Background: For definitive chemoradiotherapy (chemoRT) of head and neck squamous cell carcinoma (HNSCC), cisplatin is the preferred concurrent agent, with superiority over cetuximab for HPV-associated oropharyngeal squamous carcinoma recently shown in 2 randomized trials (RTOG 1016 and De-ESCALaTE). Patients who are not candidates for cisplatin may be treated with carboplatin instead, but its comparative efficacy is unclear. We analyzed nationwide patterns of care and cancer-specific outcomes after cisplatin- versus carboplatin-based chemoRT. Patients and Methods: Patients with locoregionally advanced (stages III–IVB according to the 6th and 7th editions of the AJCC Cancer Staging Manual) squamous cell carcinoma of the oropharynx, larynx, or hypopharynx who received definitive radiotherapy (RT) were identified in the linked SEER-Medicare database. The concurrent chemotherapy regimen was determined through corresponding Medicare claims. Death caused by HNSCC (cancer-specific mortality [CSM]) was analyzed with competing risks. Propensity score analysis and multivariable Fine-Gray regression were used to adjust for baseline differences, including age and comorbidity. Results: We identified 807 patients who received cisplatin-based chemoRT and 342 who received carboplatin-based chemoRT. Most carboplatin recipients (68%) had combination chemotherapy, predominantly with paclitaxel. Carboplatin- and cisplatin-based chemoRT had similar incidences of death attributable to HNSCC (3-year CSM, 29% vs 26%; P=.19), which persisted in propensity score–matched analysis. In addition, no significant difference in overall survival was seen in the matched cohorts. ChemoRT with either cisplatin or carboplatin was superior to RT alone and RT with concurrent cetuximab. In the multivariable model, the adjusted hazard ratio of CSM for carboplatin relative to cisplatin was 1.01 (95% CI, 0.79–1.28; P=.94). Conclusions: Definitive carboplatin-based chemoRT was equivalent to cisplatin-based therapy and superior to RT alone and RT with concurrent cetuximab. In light of recent results of the RTOG 1016 and De-ESCALaTE trials, our findings suggest that carboplatin-based regimens warrant prospective investigation as an alternative to cisplatin for patients who are not cisplatin candidates.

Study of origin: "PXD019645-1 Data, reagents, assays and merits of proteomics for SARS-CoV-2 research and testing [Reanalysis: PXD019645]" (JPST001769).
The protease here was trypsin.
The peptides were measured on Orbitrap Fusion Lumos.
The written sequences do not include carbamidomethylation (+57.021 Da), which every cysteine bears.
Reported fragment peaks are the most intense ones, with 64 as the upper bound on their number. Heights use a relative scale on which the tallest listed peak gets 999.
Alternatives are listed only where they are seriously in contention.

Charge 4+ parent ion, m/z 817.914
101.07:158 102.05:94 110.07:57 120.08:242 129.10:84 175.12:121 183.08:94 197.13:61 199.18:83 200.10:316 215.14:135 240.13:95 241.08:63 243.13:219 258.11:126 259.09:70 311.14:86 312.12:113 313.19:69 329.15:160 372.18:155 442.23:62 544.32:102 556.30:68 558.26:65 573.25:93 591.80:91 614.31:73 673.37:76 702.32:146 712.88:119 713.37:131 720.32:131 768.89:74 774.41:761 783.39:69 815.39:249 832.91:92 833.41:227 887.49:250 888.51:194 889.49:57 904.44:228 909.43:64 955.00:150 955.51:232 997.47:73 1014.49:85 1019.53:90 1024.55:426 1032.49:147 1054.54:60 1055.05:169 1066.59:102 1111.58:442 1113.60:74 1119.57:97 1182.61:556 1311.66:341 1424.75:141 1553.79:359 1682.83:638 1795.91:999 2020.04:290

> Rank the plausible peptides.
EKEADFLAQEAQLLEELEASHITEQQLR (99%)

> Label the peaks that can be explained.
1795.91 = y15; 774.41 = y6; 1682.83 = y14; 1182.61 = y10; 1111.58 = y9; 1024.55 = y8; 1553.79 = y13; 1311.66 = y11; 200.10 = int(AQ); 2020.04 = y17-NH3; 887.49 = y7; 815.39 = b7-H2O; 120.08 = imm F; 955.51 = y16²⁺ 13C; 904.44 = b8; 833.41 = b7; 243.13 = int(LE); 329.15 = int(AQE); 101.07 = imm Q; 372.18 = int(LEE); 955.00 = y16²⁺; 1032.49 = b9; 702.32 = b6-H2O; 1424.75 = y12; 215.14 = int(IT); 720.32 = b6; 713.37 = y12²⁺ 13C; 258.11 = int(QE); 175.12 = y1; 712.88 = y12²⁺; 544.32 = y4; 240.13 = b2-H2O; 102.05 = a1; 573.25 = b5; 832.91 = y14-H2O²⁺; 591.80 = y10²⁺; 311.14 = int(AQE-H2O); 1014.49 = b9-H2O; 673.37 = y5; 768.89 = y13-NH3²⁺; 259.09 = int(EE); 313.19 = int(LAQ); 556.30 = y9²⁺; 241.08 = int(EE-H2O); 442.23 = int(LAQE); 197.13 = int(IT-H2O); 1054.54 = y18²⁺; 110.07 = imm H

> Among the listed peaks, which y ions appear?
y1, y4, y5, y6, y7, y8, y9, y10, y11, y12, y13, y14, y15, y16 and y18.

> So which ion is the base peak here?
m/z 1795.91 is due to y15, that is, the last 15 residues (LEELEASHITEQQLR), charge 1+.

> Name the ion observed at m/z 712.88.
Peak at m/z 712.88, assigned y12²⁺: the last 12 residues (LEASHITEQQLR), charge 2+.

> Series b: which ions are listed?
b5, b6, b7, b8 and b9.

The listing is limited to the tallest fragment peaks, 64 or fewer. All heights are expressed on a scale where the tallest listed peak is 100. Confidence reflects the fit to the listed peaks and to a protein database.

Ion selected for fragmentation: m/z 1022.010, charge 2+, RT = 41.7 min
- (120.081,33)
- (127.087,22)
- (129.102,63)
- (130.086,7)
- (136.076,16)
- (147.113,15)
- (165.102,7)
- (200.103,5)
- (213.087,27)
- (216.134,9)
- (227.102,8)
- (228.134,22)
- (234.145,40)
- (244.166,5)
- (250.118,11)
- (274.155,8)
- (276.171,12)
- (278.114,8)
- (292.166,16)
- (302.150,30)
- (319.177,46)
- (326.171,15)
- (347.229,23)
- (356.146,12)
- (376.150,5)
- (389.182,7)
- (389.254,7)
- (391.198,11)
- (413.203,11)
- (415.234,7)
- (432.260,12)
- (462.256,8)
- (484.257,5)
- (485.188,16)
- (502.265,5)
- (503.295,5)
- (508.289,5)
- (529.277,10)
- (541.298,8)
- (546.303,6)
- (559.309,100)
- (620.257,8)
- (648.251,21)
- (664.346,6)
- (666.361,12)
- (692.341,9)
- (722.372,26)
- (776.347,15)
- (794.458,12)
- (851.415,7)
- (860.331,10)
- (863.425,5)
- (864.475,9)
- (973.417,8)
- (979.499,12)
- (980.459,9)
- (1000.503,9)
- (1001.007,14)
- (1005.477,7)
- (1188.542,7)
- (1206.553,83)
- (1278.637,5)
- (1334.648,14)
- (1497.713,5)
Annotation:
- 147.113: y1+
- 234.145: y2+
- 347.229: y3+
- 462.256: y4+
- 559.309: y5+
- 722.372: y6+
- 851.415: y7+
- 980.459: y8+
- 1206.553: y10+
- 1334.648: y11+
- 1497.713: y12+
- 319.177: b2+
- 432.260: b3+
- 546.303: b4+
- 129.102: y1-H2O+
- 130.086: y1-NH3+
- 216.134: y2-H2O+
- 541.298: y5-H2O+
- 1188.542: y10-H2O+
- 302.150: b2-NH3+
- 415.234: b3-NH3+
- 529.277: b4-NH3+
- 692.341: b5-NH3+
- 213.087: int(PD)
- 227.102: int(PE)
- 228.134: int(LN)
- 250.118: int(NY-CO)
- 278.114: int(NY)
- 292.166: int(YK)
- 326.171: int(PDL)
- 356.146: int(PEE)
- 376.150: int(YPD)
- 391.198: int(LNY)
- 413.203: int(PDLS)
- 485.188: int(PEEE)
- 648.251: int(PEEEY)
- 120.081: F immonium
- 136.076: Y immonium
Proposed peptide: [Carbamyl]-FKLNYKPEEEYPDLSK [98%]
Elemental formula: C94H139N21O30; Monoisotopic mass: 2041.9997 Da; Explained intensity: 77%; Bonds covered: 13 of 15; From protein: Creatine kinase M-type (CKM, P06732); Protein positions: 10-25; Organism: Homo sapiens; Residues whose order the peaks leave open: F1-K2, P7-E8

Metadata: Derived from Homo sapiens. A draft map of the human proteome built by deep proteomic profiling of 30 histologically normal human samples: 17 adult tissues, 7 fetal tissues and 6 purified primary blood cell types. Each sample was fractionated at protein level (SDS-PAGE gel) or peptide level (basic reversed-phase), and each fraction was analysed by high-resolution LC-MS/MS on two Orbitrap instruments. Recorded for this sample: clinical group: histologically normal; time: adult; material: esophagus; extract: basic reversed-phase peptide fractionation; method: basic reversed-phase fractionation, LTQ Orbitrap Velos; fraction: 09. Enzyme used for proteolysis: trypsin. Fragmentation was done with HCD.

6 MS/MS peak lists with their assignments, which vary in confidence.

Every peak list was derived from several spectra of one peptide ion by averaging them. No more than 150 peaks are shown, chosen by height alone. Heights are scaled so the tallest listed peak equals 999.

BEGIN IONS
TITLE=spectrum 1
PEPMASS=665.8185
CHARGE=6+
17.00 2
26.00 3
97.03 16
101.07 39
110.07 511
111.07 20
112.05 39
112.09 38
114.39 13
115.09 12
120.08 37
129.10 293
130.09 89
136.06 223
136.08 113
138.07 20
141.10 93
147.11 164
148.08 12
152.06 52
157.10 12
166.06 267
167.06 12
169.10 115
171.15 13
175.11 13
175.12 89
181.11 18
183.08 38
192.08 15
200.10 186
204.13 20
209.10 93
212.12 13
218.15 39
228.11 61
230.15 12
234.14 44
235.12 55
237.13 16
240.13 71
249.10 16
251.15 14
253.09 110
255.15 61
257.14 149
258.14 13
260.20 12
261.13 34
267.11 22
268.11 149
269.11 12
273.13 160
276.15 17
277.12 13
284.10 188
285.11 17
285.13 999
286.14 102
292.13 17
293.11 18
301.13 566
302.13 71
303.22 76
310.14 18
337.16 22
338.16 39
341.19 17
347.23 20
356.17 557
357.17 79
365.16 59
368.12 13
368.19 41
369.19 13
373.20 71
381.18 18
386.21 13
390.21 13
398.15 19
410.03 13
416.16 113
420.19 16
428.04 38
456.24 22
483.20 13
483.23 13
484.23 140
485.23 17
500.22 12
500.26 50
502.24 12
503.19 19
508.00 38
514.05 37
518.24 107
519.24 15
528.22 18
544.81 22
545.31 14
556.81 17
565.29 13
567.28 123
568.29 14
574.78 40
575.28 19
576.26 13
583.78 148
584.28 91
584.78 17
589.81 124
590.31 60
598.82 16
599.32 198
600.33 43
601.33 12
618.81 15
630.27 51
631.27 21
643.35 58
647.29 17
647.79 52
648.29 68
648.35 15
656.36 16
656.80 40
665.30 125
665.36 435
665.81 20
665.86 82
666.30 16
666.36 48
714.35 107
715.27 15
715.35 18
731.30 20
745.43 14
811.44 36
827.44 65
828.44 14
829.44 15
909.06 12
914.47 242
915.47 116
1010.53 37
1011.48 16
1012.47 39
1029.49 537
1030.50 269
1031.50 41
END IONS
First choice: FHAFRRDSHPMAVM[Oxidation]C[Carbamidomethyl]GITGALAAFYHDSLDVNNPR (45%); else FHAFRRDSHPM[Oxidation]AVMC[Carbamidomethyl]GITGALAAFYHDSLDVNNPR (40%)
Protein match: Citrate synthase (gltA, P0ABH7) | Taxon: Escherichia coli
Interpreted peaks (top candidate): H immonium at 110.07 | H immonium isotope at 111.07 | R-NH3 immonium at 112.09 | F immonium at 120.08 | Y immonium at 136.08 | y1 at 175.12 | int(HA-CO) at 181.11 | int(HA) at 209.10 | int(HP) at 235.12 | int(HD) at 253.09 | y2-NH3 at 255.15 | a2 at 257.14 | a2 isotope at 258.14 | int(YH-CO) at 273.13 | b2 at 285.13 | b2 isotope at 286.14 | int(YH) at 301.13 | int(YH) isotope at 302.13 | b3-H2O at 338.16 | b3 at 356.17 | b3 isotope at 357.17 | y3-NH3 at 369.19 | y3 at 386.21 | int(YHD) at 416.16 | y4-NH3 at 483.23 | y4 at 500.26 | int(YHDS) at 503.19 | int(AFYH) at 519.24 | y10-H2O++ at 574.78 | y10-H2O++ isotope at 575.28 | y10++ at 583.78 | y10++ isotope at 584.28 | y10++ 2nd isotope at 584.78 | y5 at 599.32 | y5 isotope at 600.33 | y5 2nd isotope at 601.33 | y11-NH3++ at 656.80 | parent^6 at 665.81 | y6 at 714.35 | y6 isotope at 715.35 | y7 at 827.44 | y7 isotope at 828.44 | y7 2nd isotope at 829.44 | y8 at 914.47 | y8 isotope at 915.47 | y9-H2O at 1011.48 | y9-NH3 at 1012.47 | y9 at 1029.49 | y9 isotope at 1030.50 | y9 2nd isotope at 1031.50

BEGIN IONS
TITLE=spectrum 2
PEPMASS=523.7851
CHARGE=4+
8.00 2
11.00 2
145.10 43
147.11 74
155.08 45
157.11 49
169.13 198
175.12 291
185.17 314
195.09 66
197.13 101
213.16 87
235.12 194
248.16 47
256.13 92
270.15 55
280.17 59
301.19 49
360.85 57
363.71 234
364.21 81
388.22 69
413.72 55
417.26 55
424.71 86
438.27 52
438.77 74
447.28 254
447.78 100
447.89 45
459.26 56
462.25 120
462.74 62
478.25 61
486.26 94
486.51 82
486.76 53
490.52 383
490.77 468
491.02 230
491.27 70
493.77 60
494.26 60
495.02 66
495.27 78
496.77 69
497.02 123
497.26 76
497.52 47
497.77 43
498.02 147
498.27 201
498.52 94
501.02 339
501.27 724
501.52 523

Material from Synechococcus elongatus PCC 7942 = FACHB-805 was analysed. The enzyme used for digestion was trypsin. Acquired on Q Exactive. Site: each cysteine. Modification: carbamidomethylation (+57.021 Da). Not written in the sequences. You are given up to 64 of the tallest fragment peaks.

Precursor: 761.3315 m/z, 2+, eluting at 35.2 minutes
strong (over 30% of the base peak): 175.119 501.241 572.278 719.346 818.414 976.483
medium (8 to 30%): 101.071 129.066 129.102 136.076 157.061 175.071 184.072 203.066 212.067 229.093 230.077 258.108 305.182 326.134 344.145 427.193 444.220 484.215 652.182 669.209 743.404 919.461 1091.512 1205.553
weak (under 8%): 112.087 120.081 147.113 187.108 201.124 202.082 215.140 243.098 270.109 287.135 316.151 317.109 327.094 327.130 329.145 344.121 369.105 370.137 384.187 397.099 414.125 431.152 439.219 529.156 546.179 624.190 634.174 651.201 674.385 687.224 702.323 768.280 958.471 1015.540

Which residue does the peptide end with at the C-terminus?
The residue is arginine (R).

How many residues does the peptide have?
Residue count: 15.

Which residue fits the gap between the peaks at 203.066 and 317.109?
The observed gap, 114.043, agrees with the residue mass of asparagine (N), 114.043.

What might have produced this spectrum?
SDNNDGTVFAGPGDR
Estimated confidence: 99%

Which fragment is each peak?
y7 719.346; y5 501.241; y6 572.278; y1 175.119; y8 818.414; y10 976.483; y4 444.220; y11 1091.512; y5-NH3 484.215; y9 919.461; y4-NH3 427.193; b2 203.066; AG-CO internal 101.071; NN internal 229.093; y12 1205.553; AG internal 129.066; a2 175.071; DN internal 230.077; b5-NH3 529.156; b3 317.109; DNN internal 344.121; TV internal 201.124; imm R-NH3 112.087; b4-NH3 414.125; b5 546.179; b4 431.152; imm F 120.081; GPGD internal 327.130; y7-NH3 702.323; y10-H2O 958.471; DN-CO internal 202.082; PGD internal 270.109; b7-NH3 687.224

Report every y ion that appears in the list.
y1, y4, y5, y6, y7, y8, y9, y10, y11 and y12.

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Margaret Tempero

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Robert A. Swarm, Judith A. Paice, Doralina L. Anghelescu, Madhuri Are, Justine Yang Bruce, Sorin Buga, Marcin Chwistek, Charles Cleeland, David Craig, Ellin Gafford, Heather Greenlee, Eric Hansen, Arif H. Kamal, Mihir M. Kamdar, Susan LeGrand, Sean Mackey, M. Rachel McDowell, Natalie Moryl, Lisle M. Nabell, Suzanne Nesbit, BCPS, Nina O’Connor, Michael W. Rabow, Elizabeth Rickerson, Rebecca Shatsky, Jill Sindt, Susan G. Urba, Jeanie M. Youngwerth, Lydia J. Hammond and Lisa A. Gurski

In recent years, the NCCN Clinical Practice Guidelines in Oncology (NCCN Guidelines) for Adult Cancer Pain have undergone substantial revisions focusing on the appropriate and safe prescription of opioid analgesics, optimization of nonopioid analgesics and adjuvant medications, and integration of nonpharmacologic methods of cancer pain management. This selection highlights some of these changes, covering topics on management of adult cancer pain including pharmacologic interventions, nonpharmacologic interventions, and treatment of specific cancer pain syndromes. The complete version of the NCCN Guidelines for Adult Cancer Pain addresses additional aspects of this topic, including pathophysiologic classification of cancer pain syndromes, comprehensive pain assessment, management of pain crisis, ongoing care for cancer pain, pain in cancer survivors, and specialty consultations.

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Julian C. Hong and Joseph K. Salama